San Quentin Cemetery - Boot Hill


San Quentin Cemetery- Boot Hill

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Photo: Dorothy Cowan collection

Infamous Cons Lie in Peace
Excerpts from Independent Journal reporter - Teresa Allen

"He must have been a winning gent who had a fascinating way. But no, he had a feline face, a wolfish mouth, a furtive air; as shy of beauty as of grace - yet he won brides most everywhere." - 1920 press account of ‘Bluebeard.

Boot Hill, San Quentin's old cemetery, was the end of the line for James P. "Bluebeard" Watson, the smooth-talking bigamist who murdered nine of the 20 women he married.

Also known in news reports of the time as "The Enigma" and the "Monster of the Western Coast," Bluebeard was sentenced to San Quentin in 1915 and served a life sentence before taking a final horse-and-buggy ride to the prison's hilltop cemetery.

It was an era of striped prison uniforms, the "dungeon where inmates were held in solitary, and cons bearing flamboyant nicknames like Black Bart and Barking Willie - a name given a convict for the nervous bark he developed after being found in bed with a Hollywood starlet. Willie served time for rape.

The legal appeals were few, and the executions were speedy. The condemned were hung by the neck until dead, sometimes within a month, and seldom longer than a year after the day of sentencing.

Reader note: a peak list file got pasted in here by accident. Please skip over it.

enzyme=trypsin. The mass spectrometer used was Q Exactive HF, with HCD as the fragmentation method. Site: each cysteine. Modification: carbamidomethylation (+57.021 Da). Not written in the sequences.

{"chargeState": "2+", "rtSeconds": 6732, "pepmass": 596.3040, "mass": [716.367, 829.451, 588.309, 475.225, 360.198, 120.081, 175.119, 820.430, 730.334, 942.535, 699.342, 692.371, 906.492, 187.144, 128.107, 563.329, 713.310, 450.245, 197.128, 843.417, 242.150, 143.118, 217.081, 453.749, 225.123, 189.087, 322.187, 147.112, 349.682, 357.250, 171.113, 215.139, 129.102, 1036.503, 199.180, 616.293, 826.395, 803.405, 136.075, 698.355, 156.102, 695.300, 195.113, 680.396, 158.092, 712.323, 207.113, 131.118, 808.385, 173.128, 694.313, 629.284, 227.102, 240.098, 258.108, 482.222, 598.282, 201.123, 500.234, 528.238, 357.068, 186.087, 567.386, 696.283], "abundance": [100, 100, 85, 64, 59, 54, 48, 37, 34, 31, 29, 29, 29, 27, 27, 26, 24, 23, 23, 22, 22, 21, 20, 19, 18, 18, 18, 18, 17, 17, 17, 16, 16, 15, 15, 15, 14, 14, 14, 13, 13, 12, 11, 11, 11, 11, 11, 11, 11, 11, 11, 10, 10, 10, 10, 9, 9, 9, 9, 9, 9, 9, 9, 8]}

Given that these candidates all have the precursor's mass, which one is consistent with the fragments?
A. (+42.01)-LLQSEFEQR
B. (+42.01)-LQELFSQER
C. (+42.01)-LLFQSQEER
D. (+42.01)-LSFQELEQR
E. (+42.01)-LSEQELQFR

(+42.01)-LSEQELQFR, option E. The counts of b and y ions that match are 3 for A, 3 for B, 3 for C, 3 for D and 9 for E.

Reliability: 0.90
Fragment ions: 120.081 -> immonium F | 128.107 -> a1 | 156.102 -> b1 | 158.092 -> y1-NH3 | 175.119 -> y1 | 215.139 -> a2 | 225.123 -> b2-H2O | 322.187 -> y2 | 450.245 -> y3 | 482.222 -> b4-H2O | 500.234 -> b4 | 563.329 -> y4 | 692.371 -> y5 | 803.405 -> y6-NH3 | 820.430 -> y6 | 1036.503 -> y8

Prison records indicate killers from all walks of life are buried in the cemetery.

Today only a handful of old redwood grave markers poke up through hip-high grass, foxtails, and poison oak - the stuff of nature that long ago reclaimed the abandoned graveyard. The only clue to a convict's identity is a prison number crudely burned into the wood.

The cemetery, in which the bodies of 696 condemned and unclaimed prisoners are buried, has a sweeping view of Mount Tamalpais, the prison complex and Richardson Bay. The winding dirt road that once was the scene of horse and buggy funeral processions now serves as a fire road and jogging trail.

Originally the convicts were buried near what is now the prison hospital. But when the prison population began to mushroom, the graves were moved out of the prison compound and across East Sir Francis Drake Boulevard to Boot Hill.

Some of those unearthed bodies were placed in common graves with markers that simply read ‘‘10 men" or "30 men," according to Dave Langerman, a prison spokesman.

At one time hundreds of redwood markers dotted the hillside. Souvenir hunters took many. The few than remain have been vandalized. R.I.P. is scratched across one.

Prison officials recently reclaimed several of the historic markers after they were discovered at a flea market in the South Bay. The graveyard was abandoned in the early 1950s when the prison began cremating its unclaimed dead. The ashes of convicts now are scattered at sea.

Officials plan to remove the grave markers that remain on Boot Hill and store them for possible display in a prison museum.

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Last Revision March 2001